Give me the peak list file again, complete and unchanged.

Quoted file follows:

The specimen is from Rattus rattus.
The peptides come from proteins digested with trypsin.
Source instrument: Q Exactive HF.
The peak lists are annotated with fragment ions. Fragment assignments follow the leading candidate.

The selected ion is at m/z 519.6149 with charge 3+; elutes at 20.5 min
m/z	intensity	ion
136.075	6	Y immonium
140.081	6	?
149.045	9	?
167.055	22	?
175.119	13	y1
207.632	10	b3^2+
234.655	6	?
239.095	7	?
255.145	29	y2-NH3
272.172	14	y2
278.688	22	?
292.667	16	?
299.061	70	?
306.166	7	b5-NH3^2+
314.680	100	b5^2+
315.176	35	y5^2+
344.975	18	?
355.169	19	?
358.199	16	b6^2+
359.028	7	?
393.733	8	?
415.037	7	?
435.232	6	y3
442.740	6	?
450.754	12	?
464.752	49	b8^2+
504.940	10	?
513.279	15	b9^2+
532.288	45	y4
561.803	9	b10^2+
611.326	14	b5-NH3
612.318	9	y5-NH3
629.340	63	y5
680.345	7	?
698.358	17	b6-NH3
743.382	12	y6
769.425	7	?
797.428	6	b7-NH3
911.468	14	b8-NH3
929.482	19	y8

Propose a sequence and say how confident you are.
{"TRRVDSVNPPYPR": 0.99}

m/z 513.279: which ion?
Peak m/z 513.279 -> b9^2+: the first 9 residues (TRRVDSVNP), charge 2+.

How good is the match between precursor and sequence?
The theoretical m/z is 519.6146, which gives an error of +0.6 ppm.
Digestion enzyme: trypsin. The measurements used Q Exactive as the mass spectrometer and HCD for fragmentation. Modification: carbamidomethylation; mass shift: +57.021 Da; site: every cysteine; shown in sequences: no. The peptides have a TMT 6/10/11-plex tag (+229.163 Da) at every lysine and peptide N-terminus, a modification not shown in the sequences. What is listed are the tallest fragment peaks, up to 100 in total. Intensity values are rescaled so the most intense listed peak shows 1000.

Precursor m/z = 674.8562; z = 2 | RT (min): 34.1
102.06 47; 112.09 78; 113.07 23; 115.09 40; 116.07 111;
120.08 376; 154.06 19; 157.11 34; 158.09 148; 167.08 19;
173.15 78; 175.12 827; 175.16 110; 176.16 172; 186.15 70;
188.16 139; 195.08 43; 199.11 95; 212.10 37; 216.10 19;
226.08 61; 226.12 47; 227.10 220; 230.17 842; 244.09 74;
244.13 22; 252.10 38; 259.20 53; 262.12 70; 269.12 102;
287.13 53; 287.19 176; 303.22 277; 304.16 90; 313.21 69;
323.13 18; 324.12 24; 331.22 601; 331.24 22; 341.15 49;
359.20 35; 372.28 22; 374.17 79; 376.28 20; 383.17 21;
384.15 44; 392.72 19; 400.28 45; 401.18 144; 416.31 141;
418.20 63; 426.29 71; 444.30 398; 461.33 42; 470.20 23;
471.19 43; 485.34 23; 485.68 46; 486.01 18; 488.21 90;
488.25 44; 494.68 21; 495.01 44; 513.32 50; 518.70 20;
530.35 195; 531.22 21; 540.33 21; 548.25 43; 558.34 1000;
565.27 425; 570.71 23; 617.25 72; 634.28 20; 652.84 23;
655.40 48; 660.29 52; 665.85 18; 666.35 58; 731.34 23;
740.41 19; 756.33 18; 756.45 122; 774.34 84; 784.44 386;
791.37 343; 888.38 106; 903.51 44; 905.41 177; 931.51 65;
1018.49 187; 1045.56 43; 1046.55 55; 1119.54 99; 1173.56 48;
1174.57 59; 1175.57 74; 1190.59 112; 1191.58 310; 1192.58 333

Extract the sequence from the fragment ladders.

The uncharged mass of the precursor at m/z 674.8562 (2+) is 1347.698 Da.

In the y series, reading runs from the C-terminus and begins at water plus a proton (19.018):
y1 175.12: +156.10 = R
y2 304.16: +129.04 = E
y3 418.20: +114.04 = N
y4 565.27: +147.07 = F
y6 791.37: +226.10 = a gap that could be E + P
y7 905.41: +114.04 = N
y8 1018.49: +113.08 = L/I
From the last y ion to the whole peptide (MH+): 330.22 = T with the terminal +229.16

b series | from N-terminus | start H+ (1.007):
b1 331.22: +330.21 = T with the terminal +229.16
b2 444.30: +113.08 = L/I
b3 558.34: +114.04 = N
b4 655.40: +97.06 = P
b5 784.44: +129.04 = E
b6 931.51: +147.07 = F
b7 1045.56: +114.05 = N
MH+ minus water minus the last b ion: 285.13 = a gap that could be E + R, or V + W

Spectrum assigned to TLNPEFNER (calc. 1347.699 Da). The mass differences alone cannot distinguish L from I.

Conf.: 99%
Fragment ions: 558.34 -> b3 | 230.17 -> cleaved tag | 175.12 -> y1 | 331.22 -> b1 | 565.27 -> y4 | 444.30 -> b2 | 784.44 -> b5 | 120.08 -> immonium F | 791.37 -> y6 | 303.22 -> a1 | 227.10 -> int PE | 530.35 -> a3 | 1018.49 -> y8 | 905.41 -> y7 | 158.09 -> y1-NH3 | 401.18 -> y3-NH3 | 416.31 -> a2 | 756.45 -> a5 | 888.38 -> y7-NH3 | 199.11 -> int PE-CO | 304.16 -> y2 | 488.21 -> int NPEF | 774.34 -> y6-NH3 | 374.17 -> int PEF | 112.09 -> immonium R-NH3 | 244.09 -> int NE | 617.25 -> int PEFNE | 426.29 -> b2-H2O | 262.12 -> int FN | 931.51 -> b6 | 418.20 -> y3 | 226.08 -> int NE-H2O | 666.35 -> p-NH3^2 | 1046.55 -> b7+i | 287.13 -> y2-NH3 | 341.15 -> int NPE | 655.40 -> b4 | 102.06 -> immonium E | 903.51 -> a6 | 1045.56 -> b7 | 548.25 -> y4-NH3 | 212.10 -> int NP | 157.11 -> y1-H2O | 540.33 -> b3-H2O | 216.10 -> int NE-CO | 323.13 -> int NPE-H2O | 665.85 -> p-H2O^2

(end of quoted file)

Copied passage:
The specimen is from Rattus rattus.
The peptides come from proteins digested with trypsin.
Source instrument: Q Exactive HF.
The peak lists are annotated with fragment ions. Fragment assignments follow the leading candidate.

The selected ion is at m/z 519.6149 with charge 3+; elutes at 20.5 min
m/z	intensity	ion
136.075	6	Y immonium
140.081	6	?
149.045	9	?
167.055	22	?
175.119	13	y1
207.632	10	b3^2+
234.655	6	?
239.095	7	?
255.145	29	y2-NH3
272.172	14	y2
278.688	22	?
292.667	16	?
299.061	70	?
306.166	7	b5-NH3^2+
314.680	100	b5^2+
315.176	35	y5^2+
344.975	18	?
355.169	19	?
358.199	16	b6^2+
359.028	7	?
393.733	8	?
415.037	7	?
435.232	6	y3
442.740	6	?
450.754	12	?
464.752	49	b8^2+
504.940	10	?
513.279	15	b9^2+
532.288	45	y4
561.803	9	b10^2+
611.326	14	b5-NH3
612.318	9	y5-NH3
629.340	63	y5
680.345	7	?
698.358	17	b6-NH3
743.382	12	y6
769.425	7	?
797.428	6	b7-NH3
911.468	14	b8-NH3
929.482	19	y8

Propose a sequence and say how confident you are.
{"TRRVDSVNPPYPR": 0.99}

m/z 513.279: which ion?
Peak m/z 513.279 -> b9^2+: the first 9 residues (TRRVDSVNP), charge 2+.

How good is the match between precursor and sequence?
The theoretical m/z is 519.6146, which gives an error of +0.6 ppm.
Digestion enzyme: trypsin. The measurements used Q Exactive as the mass spectrometer and HCD for fragmentation. Modification: carbamidomethylation; mass shift: +57.021 Da; site: every cysteine; shown in sequences: no. The peptides have a TMT 6/10/11-plex tag (+229.163 Da) at every lysine and peptide N-terminus, a modification not shown in the sequences. What is listed are the tallest fragment peaks, up to 100 in total. Intensity values are rescaled so the most intense listed peak shows 1000.

Precursor m/z = 674.8562; z = 2 | RT (min): 34.1
102.06 47; 112.09 78; 113.07 23; 115.09 40; 116.07 111;
120.08 376; 154.06 19; 157.11 34; 158.09 148; 167.08 19;
173.15 78; 175.12 827; 175.16 110; 176.16 172; 186.15 70;
188.16 139; 195.08 43; 199.11 95; 212.10 37; 216.10 19;
226.08 61; 226.12 47; 227.10 220; 230.17 842; 244.09 74;
244.13 22; 252.10 38; 259.20 53; 262.12 70; 269.12 102;
287.13 53; 287.19 176; 303.22 277; 304.16 90; 313.21 69;
323.13 18; 324.12 24; 331.22 601; 331.24 22; 341.15 49;
359.20 35; 372.28 22; 374.17 79; 376.28 20; 383.17 21;
384.15 44; 392.72 19; 400.28 45; 401.18 144; 416.31 141;
418.20 63; 426.29 71; 444.30 398; 461.33 42; 470.20 23;
471.19 43; 485.34 23; 485.68 46; 486.01 18; 488.21 90;
488.25 44; 494.68 21; 495.01 44; 513.32 50; 518.70 20;
530.35 195; 531.22 21; 540.33 21; 548.25 43; 558.34 1000;
565.27 425; 570.71 23; 617.25 72; 634.28 20; 652.84 23;
655.40 48; 660.29 52; 665.85 18; 666.35 58; 731.34 23;
740.41 19; 756.33 18; 756.45 122; 774.34 84; 784.44 386;
791.37 343; 888.38 106; 903.51 44; 905.41 177; 931.51 65;
1018.49 187; 1045.56 43; 1046.55 55; 1119.54 99; 1173.56 48;
1174.57 59; 1175.57 74; 1190.59 112; 1191.58 310; 1192.58 333

Extract the sequence from the fragment ladders.

The uncharged mass of the precursor at m/z 674.8562 (2+) is 1347.698 Da.

In the y series, reading runs from the C-terminus and begins at water plus a proton (19.018):
y1 175.12: +156.10 = R
y2 304.16: +129.04 = E
y3 418.20: +114.04 = N
y4 565.27: +147.07 = F
y6 791.37: +226.10 = a gap that could be E + P
y7 905.41: +114.04 = N
y8 1018.49: +113.08 = L/I
From the last y ion to the whole peptide (MH+): 330.22 = T with the terminal +229.16

b series | from N-terminus | start H+ (1.007):
b1 331.22: +330.21 = T with the terminal +229.16
b2 444.30: +113.08 = L/I
b3 558.34: +114.04 = N
b4 655.40: +97.06 = P
b5 784.44: +129.04 = E
b6 931.51: +147.07 = F
b7 1045.56: +114.05 = N
MH+ minus water minus the last b ion: 285.13 = a gap that could be E + R, or V + W

Spectrum assigned to TLNPEFNER (calc. 1347.699 Da). The mass differences alone cannot distinguish L from I.

Conf.: 99%
Fragment ions: 558.34 -> b3 | 230.17 -> cleaved tag | 175.12 -> y1 | 331.22 -> b1 | 565.27 -> y4 | 444.30 -> b2 | 784.44 -> b5 | 120.08 -> immonium F | 791.37 -> y6 | 303.22 -> a1 | 227.10 -> int PE | 530.35 -> a3 | 1018.49 -> y8 | 905.41 -> y7 | 158.09 -> y1-NH3 | 401.18 -> y3-NH3 | 416.31 -> a2 | 756.45 -> a5 | 888.38 -> y7-NH3 | 199.11 -> int PE-CO | 304.16 -> y2 | 488.21 -> int NPEF | 774.34 -> y6-NH3 | 374.17 -> int PEF | 112.09 -> immonium R-NH3 | 244.09 -> int NE | 617.25 -> int PEFNE | 426.29 -> b2-H2O | 262.12 -> int FN | 931.51 -> b6 | 418.20 -> y3 | 226.08 -> int NE-H2O | 666.35 -> p-NH3^2 | 1046.55 -> b7+i | 287.13 -> y2-NH3 | 341.15 -> int NPE | 655.40 -> b4 | 102.06 -> immonium E | 903.51 -> a6 | 1045.56 -> b7 | 548.25 -> y4-NH3 | 212.10 -> int NP | 157.11 -> y1-H2O | 540.33 -> b3-H2O | 216.10 -> int NE-CO | 323.13 -> int NPE-H2O | 665.85 -> p-H2O^2